In addition to the general courses of instruction of the Marine Biological Laboratory at Woods Holl, Mass., special lectures will be given on Embryology, by C. O. Whitman; Botanical Museum Development, by J. M. McFarlane; Matter and Energy, by A. E. Dolbear; and evening lectures will be delivered by specialists on biological subjects of general interest. Forty private laboratories are provided for investigators. The course of invertebrate anatomy will embrace simply a study of typical marine invertebrates, through lectures, laboratory work, and excursions; that in vertebrate anatomy has been arranged for those who desire a thorough study of the vertebrate body. The work in botany will be restricted to the study of the structure and development of types of the various orders of the cryptogamous plants Applications should be addressed to William A. Setchell, 2 Hillhouse Avenue, New Haven, Conn.
Dr. E. B. Tylor suggests the use of correspondence in culture as a means of tracing lines of connection and intercourse between ancient and remote peoples. The Egyptian conception of the judgment of the dead by weighing in a spiritual balance may be traced in a series of variants that seem to draw lines of intercourse through the Vedic and Zoroastrian religions. The associated doctrine of the Bridge of the Dead, which separates the good, who pass over, from the dead, who fall into the abyss, appears first in the ancient Persian religion, reaching to the extremities of Asia and Europe.
The subscription of $250,000 required by the law incorporating the New York Botanic Garden as a condition precedent to the city's furnishing $500,000 more and a site, has been completed, and the Garden may now be regarded as a near certainty. Its friends purpose to go on with their efforts and secure an increase of the subscriptions to $500,000. The site chosen, comprising 250 acres, is in Bronx Park, on both sides of the Bronx River.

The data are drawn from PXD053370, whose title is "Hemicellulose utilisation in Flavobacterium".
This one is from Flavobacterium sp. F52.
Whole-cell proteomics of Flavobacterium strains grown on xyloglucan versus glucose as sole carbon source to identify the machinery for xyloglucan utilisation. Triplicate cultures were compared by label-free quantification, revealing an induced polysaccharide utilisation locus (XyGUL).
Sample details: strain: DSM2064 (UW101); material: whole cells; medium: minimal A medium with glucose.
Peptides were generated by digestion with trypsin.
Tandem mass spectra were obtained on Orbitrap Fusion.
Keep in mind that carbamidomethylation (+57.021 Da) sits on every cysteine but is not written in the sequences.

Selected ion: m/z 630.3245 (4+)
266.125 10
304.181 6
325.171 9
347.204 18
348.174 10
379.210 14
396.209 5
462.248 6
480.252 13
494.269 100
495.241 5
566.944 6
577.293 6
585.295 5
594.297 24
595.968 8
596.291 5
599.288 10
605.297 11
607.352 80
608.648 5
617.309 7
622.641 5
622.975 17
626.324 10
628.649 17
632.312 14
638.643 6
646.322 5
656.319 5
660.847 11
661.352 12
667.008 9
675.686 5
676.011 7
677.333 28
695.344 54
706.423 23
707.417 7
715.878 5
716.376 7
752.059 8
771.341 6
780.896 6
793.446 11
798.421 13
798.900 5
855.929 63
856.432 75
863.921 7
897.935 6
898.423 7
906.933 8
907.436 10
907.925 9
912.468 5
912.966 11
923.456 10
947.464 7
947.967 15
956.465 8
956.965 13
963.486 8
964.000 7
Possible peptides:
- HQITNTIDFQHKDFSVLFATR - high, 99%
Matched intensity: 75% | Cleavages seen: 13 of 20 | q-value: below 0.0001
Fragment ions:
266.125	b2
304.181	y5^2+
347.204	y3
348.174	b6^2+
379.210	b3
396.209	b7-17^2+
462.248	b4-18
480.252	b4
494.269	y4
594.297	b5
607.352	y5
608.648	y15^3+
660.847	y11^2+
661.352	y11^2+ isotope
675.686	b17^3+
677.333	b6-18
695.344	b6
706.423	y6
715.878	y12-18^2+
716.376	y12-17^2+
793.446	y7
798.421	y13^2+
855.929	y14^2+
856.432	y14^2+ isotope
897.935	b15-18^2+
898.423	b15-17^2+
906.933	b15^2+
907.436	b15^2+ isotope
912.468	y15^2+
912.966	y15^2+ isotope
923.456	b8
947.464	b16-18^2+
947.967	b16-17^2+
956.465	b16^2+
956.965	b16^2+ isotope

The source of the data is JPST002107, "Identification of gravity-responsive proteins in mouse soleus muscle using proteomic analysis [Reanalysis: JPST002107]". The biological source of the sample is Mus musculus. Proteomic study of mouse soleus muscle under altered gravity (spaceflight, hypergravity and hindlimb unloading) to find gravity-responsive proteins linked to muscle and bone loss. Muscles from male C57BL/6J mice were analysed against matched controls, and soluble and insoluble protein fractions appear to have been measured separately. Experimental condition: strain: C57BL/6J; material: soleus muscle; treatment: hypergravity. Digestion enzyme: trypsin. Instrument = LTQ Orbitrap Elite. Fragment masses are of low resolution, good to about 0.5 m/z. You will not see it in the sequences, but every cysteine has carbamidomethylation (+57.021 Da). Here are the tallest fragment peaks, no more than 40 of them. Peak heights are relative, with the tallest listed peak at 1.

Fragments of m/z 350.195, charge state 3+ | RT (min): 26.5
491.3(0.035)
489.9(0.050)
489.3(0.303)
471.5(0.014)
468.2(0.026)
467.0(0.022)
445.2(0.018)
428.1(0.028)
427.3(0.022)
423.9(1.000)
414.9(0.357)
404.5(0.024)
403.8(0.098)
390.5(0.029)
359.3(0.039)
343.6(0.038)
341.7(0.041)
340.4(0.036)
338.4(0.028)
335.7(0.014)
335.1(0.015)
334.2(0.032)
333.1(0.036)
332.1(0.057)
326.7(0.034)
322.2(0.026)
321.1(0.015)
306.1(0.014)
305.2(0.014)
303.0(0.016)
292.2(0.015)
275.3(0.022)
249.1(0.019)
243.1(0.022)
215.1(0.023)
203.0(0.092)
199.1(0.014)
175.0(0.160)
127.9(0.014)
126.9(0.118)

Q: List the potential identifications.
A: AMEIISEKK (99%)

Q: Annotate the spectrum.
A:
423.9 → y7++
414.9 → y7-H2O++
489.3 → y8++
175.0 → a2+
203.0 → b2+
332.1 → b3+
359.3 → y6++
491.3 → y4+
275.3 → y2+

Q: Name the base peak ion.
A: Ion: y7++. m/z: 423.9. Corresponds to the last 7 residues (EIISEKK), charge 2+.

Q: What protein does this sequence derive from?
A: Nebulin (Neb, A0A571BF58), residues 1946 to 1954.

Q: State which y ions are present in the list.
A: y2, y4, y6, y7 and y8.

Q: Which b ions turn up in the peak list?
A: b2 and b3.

The difference between European (continental) and our own methods of criminal procedure was strikingly illustrated in a trial for murder by poisoning which recently took place in Antwerp. The presiding justice freely expressed the opinion that the evidence was convincing, and questioned the prisoner as if he had been a prosecuting lawyer; and the prisoner, who expected this, had to prepare herself for such treatment. She was herself the principal witness. The jury was presumed to take the judge's questioning for what it was worth as it would have taken them from a prosecuting counsel, and not as carrying any authority, as whatever the judge might say would do with us. The prisoner had her advantages under this method, for she could be her own witness and counsel, and explain the circumstances herself. No prejudice appears to have existed in the minds of any except that which was raised by the evidence.
The Report of the Interstate Commerce Commission shows that the percentage of increase of railway mileage in 1894 was less than for any preceding year for which reports have been made to the commission. No better showing is anticipated for 1895. Sixteen roads were abandoned. The gain in the use of train brakes and automatic couplers was largely in excess of the increase of equipment during the year, but can not be considered as showing a marked tendency toward compliance with the law; for 74·80 per cent of the total equipment is still without train brakes and 72·77 per cent without automatic couplers. All must, by law, be supplied before January, 1898. The number of men employed was smaller than in any year since 1890, the largest decrease being in trackmen.
The man or woman, says Dr. B. Ward Richardson, who trains himself in the best bodily health makes the best of life. Bodily welfare is important, not for itself only, but because the health of the mind so largely depends on the health of the body. A good engine outlives many of its masters because they attend to it more carefully than they attend to their own bodies. The usual relations of the age of maturity to length of life, indicating a ratio of one to five, suggest that a man taking twenty-one years to mature should live one hundred and five years. The fact that such life is exceptionally attained shows its possibility; and it is owing to errors that it is not more widely attained in the human species.